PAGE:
It’s the only such state-level point in the U.S. At lower administrative levels, quadripoints are not that rare; but again: add a number and the numbers drop vertiginously. The U.S. has only one county-level quintipoint, for example: the middle of Lake Okeechobee in Florida is where Okeechobee, Palm Beach, Hendry, Glades, Okeechobee and Martin counties meet.
Image courtesy of Patrick McGranaghan
Only one in the world
Double that figure, and there’s only one point like it in the world: the summit of Mount Etna. As this map shows, 10 communes reach out to touch the top of the mountain (and each other). Here’s a brief description of each, clockwise from top:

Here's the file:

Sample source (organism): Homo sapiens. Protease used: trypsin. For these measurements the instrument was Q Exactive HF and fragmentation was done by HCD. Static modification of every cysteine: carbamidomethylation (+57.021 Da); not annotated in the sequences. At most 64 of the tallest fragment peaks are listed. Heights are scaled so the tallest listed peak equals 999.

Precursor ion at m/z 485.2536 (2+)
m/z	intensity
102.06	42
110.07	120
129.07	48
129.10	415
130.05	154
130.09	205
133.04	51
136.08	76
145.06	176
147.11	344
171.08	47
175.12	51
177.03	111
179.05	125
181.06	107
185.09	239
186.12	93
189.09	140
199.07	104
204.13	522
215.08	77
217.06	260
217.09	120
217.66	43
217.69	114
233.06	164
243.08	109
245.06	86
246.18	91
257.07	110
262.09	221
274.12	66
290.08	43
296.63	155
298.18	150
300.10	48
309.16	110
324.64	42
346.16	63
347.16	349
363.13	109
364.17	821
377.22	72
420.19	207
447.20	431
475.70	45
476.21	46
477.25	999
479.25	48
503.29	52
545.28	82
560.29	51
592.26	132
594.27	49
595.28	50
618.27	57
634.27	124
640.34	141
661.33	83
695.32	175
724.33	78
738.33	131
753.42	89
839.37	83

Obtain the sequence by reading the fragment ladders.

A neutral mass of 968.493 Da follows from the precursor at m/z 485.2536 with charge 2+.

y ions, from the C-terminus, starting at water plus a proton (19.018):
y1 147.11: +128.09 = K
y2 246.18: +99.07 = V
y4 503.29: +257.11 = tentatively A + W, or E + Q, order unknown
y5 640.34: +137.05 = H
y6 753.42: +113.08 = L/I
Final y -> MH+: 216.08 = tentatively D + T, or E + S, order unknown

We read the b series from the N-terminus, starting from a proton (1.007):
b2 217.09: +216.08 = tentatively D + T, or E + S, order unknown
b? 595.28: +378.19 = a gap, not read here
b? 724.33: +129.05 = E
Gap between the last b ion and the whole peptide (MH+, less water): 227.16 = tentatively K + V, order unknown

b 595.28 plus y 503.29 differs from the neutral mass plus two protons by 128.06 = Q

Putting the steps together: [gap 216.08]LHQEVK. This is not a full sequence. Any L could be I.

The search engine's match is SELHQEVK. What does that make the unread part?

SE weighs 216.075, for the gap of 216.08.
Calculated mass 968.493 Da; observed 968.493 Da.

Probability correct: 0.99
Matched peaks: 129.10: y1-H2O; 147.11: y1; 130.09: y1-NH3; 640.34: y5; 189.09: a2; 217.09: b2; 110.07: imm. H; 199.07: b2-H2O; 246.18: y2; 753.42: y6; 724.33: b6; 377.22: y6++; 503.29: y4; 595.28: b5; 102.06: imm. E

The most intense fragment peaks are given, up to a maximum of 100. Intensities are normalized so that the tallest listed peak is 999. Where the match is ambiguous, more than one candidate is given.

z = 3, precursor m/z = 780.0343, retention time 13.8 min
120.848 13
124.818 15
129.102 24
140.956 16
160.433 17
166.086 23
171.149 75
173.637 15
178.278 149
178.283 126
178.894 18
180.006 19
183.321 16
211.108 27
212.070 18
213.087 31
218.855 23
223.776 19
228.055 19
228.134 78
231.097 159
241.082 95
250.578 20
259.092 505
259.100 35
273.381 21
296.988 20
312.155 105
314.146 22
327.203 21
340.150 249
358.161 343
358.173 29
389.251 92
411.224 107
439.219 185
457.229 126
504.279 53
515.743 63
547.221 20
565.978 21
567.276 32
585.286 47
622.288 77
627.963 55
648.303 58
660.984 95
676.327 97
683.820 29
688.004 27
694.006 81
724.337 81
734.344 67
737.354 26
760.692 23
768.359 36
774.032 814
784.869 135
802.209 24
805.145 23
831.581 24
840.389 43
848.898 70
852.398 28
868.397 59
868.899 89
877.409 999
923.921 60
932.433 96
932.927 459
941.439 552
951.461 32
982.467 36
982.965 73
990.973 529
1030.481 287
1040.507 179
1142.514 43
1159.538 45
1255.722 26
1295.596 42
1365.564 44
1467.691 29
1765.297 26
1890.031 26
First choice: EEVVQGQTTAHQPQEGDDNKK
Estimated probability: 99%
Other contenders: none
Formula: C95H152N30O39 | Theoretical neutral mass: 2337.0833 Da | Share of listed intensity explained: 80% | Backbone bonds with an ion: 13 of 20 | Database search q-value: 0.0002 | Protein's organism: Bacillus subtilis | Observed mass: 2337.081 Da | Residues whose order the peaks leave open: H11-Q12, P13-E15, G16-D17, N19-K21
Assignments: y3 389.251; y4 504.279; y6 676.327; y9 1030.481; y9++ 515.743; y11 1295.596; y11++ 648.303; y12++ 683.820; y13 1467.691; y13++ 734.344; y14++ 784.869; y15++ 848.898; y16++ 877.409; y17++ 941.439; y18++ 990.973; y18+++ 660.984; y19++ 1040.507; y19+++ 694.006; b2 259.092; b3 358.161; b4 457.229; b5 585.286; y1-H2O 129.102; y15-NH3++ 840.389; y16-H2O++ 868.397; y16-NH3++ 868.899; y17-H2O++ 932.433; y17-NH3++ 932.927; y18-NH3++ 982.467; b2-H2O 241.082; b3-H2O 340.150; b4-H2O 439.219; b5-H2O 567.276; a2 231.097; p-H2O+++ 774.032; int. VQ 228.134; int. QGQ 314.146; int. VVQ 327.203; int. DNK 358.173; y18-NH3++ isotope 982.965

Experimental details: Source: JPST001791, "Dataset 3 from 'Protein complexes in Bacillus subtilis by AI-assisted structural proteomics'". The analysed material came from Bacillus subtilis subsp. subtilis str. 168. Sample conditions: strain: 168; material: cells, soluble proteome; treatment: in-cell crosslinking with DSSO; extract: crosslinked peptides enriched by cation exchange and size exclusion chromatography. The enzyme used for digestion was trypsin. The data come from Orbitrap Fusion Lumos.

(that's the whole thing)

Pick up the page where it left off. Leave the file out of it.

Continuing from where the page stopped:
- Randazzo (population 11,000) is a municipality in two parts: the main one touching the summit of Etna, and a large exclave called Spanò (on the left of the map, also in green). Up until the 16th century, the city was trilingual, with Greek spoken in the San Nicola district, Latin in Santa Maria and Lombard in San Martino.
- Castiglione di Sicilia (pop. 3,000) is listed as one of Italy’s most beautiful towns. When Arabs ruled the region, they raised crocodiles in the nearby Alcantara River. Following the Allied landing in WWII, Castiglione di Sicilia was the first town in Italy to be looted by the retreating Germans, who also massacred 16 locals.
- The small town of Sant’Alfio (pop. 1,500) is famous for the fine, dark wine produced by its vines; and for the Chestnut of a Hundred Horses, a tree up to 4000 years old. It derives its name from the legend that its ample crown once sheltered Queen Joan of Anjou and a hundred of her knights during a storm.